Hubert was a very special man. He and I often shared the task of cleaning the grease trap in the kitchen in the administration building in Fifth City. Although he was much more dependable than I, as a Permeator, it was my in-house assignment to maintenance. Hue took pity on me after I returned home from work and often had things ready for the evening meal. One time we had a very serious plugged drain which could only be fixed in the basement. (The basement was a dingy, dark place that hardly anybody dared frequent.) Little did we know that stuff upon stuff was hiding just above our heads as we loosened the clean out plug. On the last twist on the threads, the plug popped out and drenched us with yuck. Smelling like s–t, we shoved a plumber’s snake into the horizontal drain as far as we could reach and when we pulled it out, the rest of the stuff came with it. In our hair, on our clothes, faces slopped with gooey mess straight out of a scary movie, we rethreaded the plug. Hue and I shook hands complimenting each other in a job well done. Another time I helped him with that ugly old furnace trying to keep it running in winter.
At that time my Permeation job at Nalco was the group leader of the boiler research lab. I had just invented a revolutionary new all-in-one low pressure boiler treatment chemical. I thought it would be great to use it in our boiler since all of it’s specifications were “perfect” for a research test project. I had a drum of chemical shipped over from our pilot plant and off-loaded it to the outside basement entrance. Hue got to it before I got home and wrestled that 500 pound drum down the steps and into the boiler room. Although, previously, he and I agreed to take it down the stairs together, he went ahead and did it alone. To make the free chemical project feasible, I told my Nalco management that we would test all of the water in and out of the boiler. Hue agreed to run the chemical tests from the test kit I gave him as long as chemical was being added to the boiler. However, since the building’s heating system did not have a significant condensate return and the feed of the chemical was based on the amount of raw water pumped into the boiler, we used up the drum of chemical in less than a week. Hue didn’t have a chance to run any tests before the chemical was all gone. With no test results to report for the $1,500 worth of chemicals, I was way too embarrassed to ask Nalco for another drum of chemical. Besides, Hue told me he saw no change in the operation of the boiler and really didn’t want to bring in another heavy drum of the stuff since he hurt his back with the first one. For me, whenever things got nearly unbearable as a member of the Order, Hubert was an inspiration for me to stay with it. He is one of the saints on my meditative counsel. Miss you big guy!!!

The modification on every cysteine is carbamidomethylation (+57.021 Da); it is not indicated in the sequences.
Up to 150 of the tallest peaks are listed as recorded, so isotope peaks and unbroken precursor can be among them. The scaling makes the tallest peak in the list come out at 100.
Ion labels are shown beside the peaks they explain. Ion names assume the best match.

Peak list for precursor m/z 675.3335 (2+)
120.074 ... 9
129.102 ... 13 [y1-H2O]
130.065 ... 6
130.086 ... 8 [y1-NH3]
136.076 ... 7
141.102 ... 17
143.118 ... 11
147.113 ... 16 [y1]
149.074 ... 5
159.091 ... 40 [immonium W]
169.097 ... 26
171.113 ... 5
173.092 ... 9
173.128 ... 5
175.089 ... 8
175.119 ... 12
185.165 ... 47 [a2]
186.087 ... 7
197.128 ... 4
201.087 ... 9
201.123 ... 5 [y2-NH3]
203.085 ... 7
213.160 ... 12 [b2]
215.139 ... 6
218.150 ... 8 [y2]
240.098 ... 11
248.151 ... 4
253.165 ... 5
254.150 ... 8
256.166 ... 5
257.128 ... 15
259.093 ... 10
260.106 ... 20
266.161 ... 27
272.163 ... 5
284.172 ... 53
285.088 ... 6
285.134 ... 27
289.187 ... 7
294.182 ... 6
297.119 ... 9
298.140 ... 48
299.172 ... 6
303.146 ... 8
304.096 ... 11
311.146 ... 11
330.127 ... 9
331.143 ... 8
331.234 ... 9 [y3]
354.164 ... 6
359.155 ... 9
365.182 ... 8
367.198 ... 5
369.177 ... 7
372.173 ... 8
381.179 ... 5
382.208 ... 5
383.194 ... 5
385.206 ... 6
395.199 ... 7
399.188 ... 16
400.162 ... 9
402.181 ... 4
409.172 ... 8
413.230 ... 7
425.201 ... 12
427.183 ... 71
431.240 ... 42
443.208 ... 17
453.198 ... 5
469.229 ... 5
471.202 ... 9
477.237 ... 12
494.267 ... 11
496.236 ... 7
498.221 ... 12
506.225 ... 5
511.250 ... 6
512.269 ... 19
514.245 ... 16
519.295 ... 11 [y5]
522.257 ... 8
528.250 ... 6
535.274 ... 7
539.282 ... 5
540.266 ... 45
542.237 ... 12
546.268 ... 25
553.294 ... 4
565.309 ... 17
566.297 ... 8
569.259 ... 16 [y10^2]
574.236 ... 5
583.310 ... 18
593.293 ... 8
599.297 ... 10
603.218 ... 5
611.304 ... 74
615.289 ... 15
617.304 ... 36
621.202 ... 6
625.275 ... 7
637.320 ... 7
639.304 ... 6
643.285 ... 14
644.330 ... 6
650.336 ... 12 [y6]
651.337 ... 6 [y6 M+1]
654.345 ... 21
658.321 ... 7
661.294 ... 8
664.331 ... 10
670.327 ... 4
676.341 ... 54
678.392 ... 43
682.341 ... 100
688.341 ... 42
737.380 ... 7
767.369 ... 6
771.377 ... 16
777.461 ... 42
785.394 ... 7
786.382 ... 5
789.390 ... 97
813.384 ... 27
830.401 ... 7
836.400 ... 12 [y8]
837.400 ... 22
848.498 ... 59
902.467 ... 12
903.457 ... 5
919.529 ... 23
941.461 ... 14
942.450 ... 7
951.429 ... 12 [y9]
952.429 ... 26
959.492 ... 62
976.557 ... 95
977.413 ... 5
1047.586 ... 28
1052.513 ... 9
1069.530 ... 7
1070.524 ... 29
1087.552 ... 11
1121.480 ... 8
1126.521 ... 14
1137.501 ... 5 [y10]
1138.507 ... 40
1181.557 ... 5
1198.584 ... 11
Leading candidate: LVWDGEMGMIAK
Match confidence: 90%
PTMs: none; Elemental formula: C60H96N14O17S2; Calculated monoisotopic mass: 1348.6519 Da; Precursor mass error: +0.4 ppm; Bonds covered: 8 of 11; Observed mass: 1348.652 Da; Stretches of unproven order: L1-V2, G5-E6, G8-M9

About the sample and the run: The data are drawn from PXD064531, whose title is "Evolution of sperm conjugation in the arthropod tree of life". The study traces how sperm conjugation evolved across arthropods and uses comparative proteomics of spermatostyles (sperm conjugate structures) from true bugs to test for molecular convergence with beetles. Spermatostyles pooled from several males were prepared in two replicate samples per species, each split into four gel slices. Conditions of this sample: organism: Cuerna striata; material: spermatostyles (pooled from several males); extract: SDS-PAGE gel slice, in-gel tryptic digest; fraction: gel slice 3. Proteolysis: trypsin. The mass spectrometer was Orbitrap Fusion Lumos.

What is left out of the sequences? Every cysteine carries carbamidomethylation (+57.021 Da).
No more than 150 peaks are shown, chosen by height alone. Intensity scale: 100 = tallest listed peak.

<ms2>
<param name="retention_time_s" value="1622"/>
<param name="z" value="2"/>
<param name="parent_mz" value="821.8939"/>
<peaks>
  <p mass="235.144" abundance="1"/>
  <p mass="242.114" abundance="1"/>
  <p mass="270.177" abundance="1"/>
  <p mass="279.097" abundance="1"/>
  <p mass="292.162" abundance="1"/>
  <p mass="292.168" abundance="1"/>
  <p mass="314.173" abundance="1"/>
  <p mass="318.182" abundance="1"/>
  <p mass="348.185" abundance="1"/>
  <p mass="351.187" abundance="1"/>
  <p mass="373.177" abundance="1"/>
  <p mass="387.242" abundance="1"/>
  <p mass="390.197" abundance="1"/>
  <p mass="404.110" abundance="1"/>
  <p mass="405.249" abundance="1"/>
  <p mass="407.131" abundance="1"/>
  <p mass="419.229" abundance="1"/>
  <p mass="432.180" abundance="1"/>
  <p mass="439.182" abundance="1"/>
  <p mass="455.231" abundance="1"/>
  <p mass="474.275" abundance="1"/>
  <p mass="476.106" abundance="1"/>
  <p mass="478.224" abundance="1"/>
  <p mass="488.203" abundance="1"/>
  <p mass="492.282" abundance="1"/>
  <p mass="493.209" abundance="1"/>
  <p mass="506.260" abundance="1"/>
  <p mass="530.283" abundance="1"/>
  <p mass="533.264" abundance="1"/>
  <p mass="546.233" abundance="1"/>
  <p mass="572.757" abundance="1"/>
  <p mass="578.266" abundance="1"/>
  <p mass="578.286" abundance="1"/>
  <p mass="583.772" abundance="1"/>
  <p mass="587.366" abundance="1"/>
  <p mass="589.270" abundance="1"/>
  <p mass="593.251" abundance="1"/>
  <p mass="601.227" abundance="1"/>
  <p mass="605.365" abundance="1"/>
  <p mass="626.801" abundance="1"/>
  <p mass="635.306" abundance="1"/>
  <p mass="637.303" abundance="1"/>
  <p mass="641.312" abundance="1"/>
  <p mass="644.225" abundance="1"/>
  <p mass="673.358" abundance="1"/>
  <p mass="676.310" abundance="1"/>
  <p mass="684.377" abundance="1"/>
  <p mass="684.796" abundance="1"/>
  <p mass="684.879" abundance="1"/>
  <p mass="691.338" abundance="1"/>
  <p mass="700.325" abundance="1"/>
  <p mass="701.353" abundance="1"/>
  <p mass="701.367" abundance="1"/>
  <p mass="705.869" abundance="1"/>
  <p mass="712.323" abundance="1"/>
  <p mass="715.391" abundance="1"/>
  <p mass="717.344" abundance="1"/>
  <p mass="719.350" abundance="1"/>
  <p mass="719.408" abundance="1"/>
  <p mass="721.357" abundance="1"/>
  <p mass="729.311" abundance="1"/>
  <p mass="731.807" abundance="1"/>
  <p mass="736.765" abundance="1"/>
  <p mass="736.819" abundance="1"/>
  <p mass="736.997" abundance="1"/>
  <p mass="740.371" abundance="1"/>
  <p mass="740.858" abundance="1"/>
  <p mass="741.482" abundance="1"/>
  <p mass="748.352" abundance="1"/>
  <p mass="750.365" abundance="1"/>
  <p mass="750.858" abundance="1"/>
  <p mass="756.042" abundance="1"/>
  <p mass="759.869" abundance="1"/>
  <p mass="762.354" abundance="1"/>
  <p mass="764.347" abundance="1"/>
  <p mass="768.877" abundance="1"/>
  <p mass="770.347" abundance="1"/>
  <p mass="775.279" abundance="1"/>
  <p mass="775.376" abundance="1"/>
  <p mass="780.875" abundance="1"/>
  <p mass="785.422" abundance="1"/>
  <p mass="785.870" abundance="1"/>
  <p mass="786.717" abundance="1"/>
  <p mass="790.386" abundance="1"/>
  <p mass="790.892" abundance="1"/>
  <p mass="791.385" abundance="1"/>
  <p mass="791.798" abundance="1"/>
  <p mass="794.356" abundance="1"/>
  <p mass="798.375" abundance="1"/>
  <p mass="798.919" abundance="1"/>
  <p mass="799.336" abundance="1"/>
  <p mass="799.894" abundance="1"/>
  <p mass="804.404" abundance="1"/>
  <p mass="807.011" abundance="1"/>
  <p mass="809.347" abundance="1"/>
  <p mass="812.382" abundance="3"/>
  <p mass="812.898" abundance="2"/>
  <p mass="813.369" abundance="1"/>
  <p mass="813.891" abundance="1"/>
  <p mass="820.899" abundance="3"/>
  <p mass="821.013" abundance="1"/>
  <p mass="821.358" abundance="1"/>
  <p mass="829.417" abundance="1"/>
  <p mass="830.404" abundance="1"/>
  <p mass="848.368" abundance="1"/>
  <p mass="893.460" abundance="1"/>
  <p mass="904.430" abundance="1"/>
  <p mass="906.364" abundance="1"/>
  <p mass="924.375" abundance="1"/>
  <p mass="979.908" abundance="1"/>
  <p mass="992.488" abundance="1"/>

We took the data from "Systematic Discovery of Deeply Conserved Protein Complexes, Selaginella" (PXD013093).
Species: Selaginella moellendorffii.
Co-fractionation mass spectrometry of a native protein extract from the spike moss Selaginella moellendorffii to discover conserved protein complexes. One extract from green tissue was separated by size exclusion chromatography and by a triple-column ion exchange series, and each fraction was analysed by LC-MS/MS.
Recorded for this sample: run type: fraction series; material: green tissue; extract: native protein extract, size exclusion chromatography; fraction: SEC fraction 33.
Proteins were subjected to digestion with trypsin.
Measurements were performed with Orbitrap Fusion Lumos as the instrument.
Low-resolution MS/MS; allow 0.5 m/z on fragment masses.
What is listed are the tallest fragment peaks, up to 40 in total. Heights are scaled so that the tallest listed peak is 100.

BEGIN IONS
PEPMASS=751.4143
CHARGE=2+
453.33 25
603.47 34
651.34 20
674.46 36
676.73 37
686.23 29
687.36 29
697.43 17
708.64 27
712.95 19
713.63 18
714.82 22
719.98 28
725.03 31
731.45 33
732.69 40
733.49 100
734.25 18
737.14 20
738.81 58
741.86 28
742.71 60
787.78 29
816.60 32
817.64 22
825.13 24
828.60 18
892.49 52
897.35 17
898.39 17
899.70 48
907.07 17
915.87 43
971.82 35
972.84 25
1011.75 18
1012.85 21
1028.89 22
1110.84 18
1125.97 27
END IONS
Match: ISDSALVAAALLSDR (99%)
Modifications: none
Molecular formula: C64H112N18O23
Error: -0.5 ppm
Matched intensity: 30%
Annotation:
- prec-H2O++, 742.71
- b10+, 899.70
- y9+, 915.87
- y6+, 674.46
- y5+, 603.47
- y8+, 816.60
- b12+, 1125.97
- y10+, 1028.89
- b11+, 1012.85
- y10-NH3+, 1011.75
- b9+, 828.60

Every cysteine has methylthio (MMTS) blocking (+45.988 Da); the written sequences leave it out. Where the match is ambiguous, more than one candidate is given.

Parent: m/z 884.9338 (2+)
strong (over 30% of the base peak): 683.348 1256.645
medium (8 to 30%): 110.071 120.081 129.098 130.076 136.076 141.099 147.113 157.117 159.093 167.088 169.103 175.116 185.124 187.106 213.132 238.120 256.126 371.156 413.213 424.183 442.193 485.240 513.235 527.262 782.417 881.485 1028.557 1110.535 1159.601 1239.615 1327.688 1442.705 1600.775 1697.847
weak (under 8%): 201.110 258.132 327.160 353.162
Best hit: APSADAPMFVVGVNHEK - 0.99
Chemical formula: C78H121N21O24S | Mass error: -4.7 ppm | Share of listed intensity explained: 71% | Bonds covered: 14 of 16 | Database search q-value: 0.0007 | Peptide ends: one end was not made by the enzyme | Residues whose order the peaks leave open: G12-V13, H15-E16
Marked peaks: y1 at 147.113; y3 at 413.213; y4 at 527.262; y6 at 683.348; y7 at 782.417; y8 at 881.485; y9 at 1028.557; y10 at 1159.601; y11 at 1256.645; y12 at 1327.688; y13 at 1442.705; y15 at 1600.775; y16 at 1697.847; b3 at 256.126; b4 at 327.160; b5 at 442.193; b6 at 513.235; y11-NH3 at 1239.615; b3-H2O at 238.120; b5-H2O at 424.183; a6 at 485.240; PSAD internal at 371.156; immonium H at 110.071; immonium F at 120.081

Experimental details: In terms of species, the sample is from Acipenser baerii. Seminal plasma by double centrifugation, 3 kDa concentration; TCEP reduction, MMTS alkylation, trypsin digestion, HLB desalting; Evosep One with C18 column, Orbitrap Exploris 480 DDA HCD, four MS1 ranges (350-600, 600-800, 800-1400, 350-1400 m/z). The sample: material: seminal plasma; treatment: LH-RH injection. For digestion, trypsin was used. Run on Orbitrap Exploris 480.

~~ Jim Baumbach
As I hold Hubert in my mind: Hubert was a man who lived out his life being received and accepted. He was a man who decided that in spite of personal and daily life set-backs he could go on and keep at his task and recreate what was planned in spite of life trying to get him to step aside. The school and community center in Kapini could be called the Fulkerson monument. that building had the construction materials ripped off at least twice. Cement was like gold, Impossible to protect; and glass had to be imported on the train across Africa, Once arriving in shattered pieces.. Nevertheless, before he left that building was built and the school was in operation. Bless his soul. Similarly, in Human resource Leadership and in his personal life he triumphed over many obstacles to be a great motivation to the villagers and a great husband and father to Kay and Dare. He is a man “who comes through”.
~~ George Packard